Welcome to the twenty third article in our Pride series for the month of June! Each day we will be highlighting a different LGBTQ+ character who we think is a great example of representation, dynamic characterization, and overall badassery. Check out the rest of the series here.
Damianos, or Damen, is the Crown Prince of Akelios who has his crown and his freedom stolen from him by his bastard-born brother. Kastor, his brother, has him beaten and sent to the enemy country Vere as a slave. Once he reaches Vere, we learn that he is not just going to be any slave, or pet as they are called in Vere. No, he is to be the new pet of the Crown Prince of Vere, Laurent.
Damen is very much the opposite of Laurent. While Laurent is very fair with light blonde hair, blue eyes, pale skin and lithe, Damen has brown hair, brown eyes, skin tanned from the sun. From the beginning, Damen talks about his sex slaves as beautiful and sweet, leaving us to infer that they are women. But he also talks about being with men and the difference between the two. There is no question as to his sexuality because it is a non-issue. There is no gay or straight or any type of reference to choosing one or both, there are simply men and women and whomever you choose to lay with that night.
Damen talks about laying with men because he wanted a man that night. Again, there is no self-consciousness about it, just simple fact. Throughout the entire book, the one thing that Damen is unconcerned about is the gender of his partner. He tells Laurent that he usually prefers women, but makes no secret of the fact that he is drawn to him and wants him as well. Damen faces sex as a matter of fact part of life without taboos or artifice. And when he finally comes together with Laurent, it is very clear that he is doing it because he desires him. Afterwards, when he is thinking about the encounter, he thinks about he was unable to fully control himself because he was overcome with feelings for Laurent. He is also shows his vulnerability when he thinks and talks about how he is unsure if Laurent will ever be able to forgive him for being the one to kill Auguste, Laurent’s brother. Once again, Damen shows us that it is not the gender that concerns him, rather the fact of how he was responsible for taking away Laurent’s childhood.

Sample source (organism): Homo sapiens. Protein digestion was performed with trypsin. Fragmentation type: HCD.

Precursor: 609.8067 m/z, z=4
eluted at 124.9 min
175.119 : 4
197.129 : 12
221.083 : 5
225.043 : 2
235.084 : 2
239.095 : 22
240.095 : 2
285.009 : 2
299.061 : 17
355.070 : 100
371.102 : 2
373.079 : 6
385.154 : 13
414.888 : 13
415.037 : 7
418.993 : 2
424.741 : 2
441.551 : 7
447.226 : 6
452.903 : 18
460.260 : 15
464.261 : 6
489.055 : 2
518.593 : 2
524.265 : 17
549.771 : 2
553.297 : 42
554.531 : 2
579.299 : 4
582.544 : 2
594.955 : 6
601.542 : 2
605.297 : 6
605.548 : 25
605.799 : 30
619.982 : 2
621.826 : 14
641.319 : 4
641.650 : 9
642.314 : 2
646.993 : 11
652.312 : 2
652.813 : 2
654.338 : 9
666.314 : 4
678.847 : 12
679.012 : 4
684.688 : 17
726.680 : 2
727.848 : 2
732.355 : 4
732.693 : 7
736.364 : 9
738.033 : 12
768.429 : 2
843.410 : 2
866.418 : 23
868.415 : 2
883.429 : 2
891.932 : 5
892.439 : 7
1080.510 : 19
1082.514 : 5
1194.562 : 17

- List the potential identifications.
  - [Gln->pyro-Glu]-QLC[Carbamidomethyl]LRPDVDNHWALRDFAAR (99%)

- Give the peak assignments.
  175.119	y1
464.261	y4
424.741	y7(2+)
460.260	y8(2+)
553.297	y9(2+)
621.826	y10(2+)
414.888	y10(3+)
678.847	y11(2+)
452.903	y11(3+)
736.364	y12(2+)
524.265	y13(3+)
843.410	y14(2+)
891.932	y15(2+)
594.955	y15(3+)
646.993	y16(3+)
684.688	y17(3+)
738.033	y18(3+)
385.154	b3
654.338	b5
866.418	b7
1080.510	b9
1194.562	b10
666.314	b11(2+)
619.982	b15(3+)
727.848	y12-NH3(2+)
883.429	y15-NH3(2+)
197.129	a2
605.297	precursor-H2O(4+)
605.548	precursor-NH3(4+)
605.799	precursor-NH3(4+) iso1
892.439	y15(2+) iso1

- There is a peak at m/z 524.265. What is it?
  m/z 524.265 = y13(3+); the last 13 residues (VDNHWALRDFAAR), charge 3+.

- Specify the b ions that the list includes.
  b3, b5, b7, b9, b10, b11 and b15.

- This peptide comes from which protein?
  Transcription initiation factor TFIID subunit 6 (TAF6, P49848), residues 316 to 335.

As we hear Damen’s inner dialogue throughout the the books, we can see that his struggle is not with Lauren’t gender, that is a non-issue to him, rather it is with the fact that he has been helping and is falling for someone who is supposed to be his enemy. How can he tell this man that he loves, who he truly is and what he has done to Laurent’s family. Damen has taken away Laurents big brother, the person he idolizes, and forced Laurent to abandon his childhood because of it. Damen also thinks about how he never saw Laurent as someone to be protected; instead he saw him as a cruel, unfeeling boy, a worthy advisory, a brilliant tactician and finally the man who eventually wins his respect and love.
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